Resilient Scotland – Part One

The future looks uncertain.

Scotland has arrived at an unenviable position. The pandemic has resulted in deep economic shocks and destabilisation for the country. Severely punished, the arts, hospitality, tourism and oil and gas sector remain on the brink of collapse. The Scottish government has provided over £2.3 billion in aid to help stabilise the economy. Nevertheless, reports indicate that GDP has shrunk by as much as 18.9% in April alone.

There is no silver bullet that will fix the current economic damage. The pandemic has exposed the inherent weaknesses that we as a country face. Neo-liberal and austerity politics have damaged our communities and stripped away our spirit. This has left us more vulnerable and more dependent on help. It is clear that we must steer away from the current debt economy; where “rentier capitalism” has allowed some to profit from buying assets that others must in turn rent. The truth is that it has pressed inequalities deep into the seams of our society.

Scotland has arrived at crossroads. There is growing support that we take a new path. A path toward creating a Resilient Scotland. With it, there is an opportunity to use different economic tools to ensure a safer and more secure future. One that favours distributed and decentralised power, excellent infrastructure, regenerative relationships with the environment and high levels of civic participation. Alternatively, we continue on the original path (that got us into this mess) and that leaves us vulnerable to the next big economic crash.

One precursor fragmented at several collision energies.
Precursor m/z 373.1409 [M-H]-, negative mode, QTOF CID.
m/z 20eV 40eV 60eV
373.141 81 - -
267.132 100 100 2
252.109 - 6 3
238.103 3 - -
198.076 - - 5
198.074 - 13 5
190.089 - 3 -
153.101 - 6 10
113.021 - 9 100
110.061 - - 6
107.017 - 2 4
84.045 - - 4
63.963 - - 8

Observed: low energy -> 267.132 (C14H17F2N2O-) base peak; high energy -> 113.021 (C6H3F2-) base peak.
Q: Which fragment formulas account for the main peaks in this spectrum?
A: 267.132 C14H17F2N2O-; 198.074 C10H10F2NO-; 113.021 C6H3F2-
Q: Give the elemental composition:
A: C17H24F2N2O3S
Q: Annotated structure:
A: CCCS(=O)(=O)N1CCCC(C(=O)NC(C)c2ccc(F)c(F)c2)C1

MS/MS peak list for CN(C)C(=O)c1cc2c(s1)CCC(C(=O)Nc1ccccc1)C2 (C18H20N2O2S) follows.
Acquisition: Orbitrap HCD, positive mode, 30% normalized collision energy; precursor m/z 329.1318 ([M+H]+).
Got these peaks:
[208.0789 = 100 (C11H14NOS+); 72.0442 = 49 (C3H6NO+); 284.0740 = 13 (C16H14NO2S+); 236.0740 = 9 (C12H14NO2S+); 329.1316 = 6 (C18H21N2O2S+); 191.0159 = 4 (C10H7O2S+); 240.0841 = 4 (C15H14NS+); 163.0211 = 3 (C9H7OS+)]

1. Resilient Scotland

Scotland must recover forward from the pandemic. Covid-19 has signposted the problems that we face as a country. Long and unreliable supply chains, communities over-dependent on tourism and the countries’ lack of economic sovereignty. There are three core components required for resilience building:

  1. Resilient Economy – By incorporating a variety of economic tools Scotland can make itself more resilient to economic shocks in the future. Local Wealth Building, Foundational Economics, Circular Economics, Green Import Substitution Reindustrialisation and Entrepreneurial State will work in conjunction with one another to provide a diverse and versatile economy. This will help to establish a broad and balanced, productive and useful economy that ensures high-skilled and well-paid jobs.
  2. Resilient Society – Ensuring that there is economic security for everyone, not only those who have wealth. Improving social institutions, providing reliable public infrastructure and supporting cohesive and integrated communities. The aim is to build upon high levels of public trust and strive toward greater levels of civic participation.
  3. Resilient Environment – Is one that provides Scotland with natural resources and allows for their management and regeneration. We need to restore and protect our environment otherwise we cannot ensure a decent standard of living for the people of Scotland.

A Resilient Scotland can become an incubator for a Green New Deal. The Common Home Plan outlines a clear path for a completely decarbonised Scotland. Generating a slew of new light green infrastructure, high-paid skilled jobs, increased well-being and future security for the people of this country. It is a chance for Scotland to tap into its excellent resources, people and natural, to provide the highest quality of life imaginable.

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